Kathy Schmitt Kline aboard the S/V Denis, a replica sailing ship and used for teacher workshops conducted in collaboration with Minnesota Sea Grant. Credit: Wisconsin Sea Grant
Nov. 2, 2018
By Elizabeth White
Although she started as a student, Kathy Kline left Sea Grant this fall as a professional writer with an award-winning book and a long list of accomplishments resulting from a successful career as an education specialist.
Kline began her time at Wisconsin Sea Grant in 2000 as a graduate student working on the Earthwatch Radio program produced by Rich Hoops. After receiving her master’s degree in life sciences communication, Kline headed east to New Hampshire Sea Grant, where she worked as a science writer from 2002 to 2004. The lure of her home state proved irresistible, and Kline returned to Wisconsin Sea Grant as a writer for six more years. She then joined the outreach team and became a part-time education specialist in 2012.
An enduring part of Kline’s legacy will clearly be “People of the Sturgeon: Wisconsin’s Love Affair with an Ancient Fish,” co-written with Ronald Bruch and Fred Binkowski and including photographs by Bob Rashid. Published by the Wisconsin Historical Society Press in 2009, and winning 12 awards, the book examines the profound cultural impact of sturgeon in Wisconsin through interviews, stories and photographs. Due to its success, the book will soon be available in a paperback edition.
Co-author Binkowski says, “When you look through the book, there are many pages describing experiences that Ron and I have lived. Kathy's science writing skills
brought those events to life and provided an opportunity for a wide audience of people to learn about the history of lake sturgeon on the Lake Winnebago system. Kathy's commitment to producing the book was sincere and enthusiastic, and her engagement with sturgeon conservation and the Lake Winnebago community continued long after the book's publication.”
"Kathy’s passion for educating and for local fish was the driving force behind raising awareness of Wisconsin’s wild-caught and farm-raised fish through the Eat Wisconsin Fish program," said colleague and fisheries specialist Titus Seilheimer. Credit: Wisconsin Sea Grant
As an education specialist, Kline was the mover and shaker behind the Eat Wisconsin Fish campaign, an effort to promote local fish consumption that included culinary events, public opinion research, industry collaborations and an informative website eatwisconsinfish.org. One of Kline’s collaborators on the project was Fisheries Outreach Specialist Titus Seilheimer: “Kathy’s passion for educating and for local fish was the driving force behind raising awareness of Wisconsin’s wild-caught and farm-raised fish through the Eat Wisconsin Fish program. Her passion and skill for education and communication will be greatly missed.”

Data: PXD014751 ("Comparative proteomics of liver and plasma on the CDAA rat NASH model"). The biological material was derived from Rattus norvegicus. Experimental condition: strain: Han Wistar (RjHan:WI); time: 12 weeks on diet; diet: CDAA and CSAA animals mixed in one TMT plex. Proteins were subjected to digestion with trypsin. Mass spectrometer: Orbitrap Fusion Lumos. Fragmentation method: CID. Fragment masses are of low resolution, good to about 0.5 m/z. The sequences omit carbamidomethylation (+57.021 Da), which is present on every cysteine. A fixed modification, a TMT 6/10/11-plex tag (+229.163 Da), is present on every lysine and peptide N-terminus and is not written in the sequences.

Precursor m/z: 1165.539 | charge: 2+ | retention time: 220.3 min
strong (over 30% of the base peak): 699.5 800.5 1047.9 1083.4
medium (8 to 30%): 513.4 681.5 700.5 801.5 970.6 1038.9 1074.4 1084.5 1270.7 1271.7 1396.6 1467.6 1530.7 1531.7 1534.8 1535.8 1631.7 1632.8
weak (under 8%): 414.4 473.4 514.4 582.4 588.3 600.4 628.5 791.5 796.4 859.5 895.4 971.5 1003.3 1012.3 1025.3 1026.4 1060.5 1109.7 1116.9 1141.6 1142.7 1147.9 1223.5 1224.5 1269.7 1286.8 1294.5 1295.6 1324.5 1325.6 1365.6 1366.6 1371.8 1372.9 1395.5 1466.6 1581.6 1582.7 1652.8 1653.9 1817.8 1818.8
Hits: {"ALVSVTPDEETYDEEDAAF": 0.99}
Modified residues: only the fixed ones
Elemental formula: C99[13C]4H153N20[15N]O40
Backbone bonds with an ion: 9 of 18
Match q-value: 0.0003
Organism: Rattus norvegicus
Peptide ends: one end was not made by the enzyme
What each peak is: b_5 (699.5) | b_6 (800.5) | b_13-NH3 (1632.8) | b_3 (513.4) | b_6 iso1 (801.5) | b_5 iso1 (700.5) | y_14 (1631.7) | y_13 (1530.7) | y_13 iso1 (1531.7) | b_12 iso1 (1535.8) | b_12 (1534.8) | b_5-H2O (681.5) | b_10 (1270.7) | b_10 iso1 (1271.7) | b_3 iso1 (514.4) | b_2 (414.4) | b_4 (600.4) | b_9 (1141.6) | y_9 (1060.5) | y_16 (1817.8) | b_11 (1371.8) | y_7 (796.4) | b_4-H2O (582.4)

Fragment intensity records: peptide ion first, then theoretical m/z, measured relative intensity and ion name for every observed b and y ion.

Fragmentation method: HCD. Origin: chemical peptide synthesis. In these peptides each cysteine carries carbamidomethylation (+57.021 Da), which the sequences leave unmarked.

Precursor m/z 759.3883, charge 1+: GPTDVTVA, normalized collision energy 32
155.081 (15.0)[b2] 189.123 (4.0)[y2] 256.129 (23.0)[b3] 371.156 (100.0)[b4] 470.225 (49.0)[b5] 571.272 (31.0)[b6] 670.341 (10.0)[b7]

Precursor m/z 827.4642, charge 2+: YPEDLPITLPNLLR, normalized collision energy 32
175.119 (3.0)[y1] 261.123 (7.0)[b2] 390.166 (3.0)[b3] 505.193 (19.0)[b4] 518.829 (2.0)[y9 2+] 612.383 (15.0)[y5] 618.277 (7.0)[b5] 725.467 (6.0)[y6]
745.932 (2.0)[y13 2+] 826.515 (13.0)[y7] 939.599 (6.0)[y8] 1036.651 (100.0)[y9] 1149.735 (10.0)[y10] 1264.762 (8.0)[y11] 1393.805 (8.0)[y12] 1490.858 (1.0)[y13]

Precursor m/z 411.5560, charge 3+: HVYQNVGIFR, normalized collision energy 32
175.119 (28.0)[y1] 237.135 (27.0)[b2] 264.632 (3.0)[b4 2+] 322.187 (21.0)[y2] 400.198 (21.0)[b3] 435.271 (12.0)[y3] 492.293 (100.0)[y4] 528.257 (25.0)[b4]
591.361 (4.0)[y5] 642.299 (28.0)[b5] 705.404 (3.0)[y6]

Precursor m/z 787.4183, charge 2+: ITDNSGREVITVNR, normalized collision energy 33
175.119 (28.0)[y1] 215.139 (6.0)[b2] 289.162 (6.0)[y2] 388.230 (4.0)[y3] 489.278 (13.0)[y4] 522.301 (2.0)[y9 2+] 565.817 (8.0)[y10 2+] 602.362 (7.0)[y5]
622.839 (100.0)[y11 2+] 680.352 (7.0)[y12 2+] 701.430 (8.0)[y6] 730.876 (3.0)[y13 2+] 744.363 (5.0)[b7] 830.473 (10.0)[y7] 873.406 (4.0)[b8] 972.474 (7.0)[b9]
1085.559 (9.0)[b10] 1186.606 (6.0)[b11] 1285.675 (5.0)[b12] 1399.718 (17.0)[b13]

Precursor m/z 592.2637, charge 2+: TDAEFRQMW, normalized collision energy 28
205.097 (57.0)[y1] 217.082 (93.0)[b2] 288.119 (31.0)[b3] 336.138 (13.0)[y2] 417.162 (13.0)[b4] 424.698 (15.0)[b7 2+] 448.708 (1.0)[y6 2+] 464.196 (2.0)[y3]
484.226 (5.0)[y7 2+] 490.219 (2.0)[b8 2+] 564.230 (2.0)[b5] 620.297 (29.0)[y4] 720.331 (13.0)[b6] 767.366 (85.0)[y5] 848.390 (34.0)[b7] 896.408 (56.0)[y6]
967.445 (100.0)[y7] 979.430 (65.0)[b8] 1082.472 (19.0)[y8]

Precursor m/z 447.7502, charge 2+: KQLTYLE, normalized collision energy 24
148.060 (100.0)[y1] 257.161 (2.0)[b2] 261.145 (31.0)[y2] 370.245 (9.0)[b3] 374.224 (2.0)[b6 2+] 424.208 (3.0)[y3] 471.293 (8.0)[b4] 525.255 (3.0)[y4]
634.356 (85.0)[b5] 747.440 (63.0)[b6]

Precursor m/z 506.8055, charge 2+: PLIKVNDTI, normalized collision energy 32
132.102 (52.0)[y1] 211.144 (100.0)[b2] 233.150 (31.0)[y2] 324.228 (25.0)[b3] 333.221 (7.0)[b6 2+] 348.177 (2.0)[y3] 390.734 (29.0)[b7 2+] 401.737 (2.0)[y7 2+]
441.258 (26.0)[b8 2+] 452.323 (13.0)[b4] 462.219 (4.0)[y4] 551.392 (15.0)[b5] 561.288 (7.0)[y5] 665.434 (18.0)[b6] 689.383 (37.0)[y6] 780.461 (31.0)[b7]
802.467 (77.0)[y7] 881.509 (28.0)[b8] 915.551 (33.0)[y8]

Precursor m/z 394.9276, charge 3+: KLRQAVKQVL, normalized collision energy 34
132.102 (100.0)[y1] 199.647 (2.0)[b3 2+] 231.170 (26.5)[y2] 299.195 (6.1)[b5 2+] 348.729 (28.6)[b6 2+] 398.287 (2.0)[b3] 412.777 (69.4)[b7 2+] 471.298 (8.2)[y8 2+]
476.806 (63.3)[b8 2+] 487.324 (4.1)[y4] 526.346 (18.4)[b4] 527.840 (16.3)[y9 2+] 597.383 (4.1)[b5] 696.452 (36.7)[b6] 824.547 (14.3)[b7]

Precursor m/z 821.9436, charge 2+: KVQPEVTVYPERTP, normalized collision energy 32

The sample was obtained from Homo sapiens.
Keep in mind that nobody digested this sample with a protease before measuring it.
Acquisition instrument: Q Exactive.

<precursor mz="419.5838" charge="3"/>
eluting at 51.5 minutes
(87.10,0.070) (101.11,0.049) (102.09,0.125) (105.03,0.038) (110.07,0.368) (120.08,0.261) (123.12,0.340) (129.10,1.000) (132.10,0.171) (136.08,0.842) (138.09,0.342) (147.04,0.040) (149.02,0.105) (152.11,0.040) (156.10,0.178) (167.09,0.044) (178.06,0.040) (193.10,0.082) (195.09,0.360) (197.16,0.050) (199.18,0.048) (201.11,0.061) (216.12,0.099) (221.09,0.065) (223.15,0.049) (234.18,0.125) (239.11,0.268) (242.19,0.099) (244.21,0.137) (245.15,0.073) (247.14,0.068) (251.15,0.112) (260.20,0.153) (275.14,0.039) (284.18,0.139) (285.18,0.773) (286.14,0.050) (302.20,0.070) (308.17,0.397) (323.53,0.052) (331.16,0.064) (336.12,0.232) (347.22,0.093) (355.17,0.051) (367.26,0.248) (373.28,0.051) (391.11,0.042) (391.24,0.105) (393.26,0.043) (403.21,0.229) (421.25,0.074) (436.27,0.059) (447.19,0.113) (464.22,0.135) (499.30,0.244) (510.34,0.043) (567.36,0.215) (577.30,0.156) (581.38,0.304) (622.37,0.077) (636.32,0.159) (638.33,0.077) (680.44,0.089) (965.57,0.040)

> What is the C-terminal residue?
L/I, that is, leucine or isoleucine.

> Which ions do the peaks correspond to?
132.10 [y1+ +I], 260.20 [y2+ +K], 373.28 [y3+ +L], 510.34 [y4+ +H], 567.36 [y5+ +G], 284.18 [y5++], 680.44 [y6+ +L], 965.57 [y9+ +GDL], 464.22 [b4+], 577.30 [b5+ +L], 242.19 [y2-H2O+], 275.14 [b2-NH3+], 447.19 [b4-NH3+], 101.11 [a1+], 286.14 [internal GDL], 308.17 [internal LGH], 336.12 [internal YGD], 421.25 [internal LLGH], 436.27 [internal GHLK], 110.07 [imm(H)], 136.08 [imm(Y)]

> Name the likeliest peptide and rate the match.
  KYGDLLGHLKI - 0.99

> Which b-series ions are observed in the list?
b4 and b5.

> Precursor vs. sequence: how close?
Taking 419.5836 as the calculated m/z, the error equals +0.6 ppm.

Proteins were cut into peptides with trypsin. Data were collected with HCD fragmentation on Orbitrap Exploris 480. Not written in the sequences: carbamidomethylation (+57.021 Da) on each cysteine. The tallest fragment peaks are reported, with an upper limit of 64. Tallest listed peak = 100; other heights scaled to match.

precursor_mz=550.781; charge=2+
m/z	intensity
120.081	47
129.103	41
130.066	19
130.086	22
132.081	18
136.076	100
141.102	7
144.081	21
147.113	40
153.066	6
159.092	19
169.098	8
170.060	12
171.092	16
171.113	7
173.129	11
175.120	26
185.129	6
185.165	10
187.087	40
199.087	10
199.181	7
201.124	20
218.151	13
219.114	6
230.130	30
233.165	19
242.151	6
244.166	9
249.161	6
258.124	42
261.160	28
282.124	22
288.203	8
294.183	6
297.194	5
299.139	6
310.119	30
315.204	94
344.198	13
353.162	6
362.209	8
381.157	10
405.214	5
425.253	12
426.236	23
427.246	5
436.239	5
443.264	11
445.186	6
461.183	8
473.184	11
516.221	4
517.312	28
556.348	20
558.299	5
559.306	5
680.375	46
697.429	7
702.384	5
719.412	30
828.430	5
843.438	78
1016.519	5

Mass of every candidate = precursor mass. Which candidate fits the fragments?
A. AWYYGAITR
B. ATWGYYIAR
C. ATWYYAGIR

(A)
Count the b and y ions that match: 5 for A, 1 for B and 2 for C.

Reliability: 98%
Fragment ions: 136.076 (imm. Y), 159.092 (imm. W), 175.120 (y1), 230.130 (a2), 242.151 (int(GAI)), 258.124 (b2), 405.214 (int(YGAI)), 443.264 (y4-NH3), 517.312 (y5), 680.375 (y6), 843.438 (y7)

Kline’s passion for education brought her to collaborate with Minnesota Sea Grant through the Center for Great Lakes Literacy to provide teachers real-world Great Lakes sailing and research experience during voyages aboard the S/V Denis Sullivan. After creating a hands-on underwater engineering activity for the Wisconsin Alumni Association Grandparents University program, she worked with middle-school science
teacher Lynn Kurth to develop the ROVe pack, a complete underwater remotely operated vehicle curriculum kit. Her work also brought the Attack Packs, traveling AIS kits, back into relevance.
Connections with teachers and others also allowed Kline to influence the proposals Sea Grant receives for education outreach projects. According to Assistant Director for Extension David Hart, “Kathy helped shape and cultivate the education proposals we receive. We used to fund just one per cycle. Now we’re up to three, and they’re all high-quality, impactful projects.”
Since 2009, Kline has also been hard at work caring for a growing family, and her departure from Sea Grant will allow her more time for that project.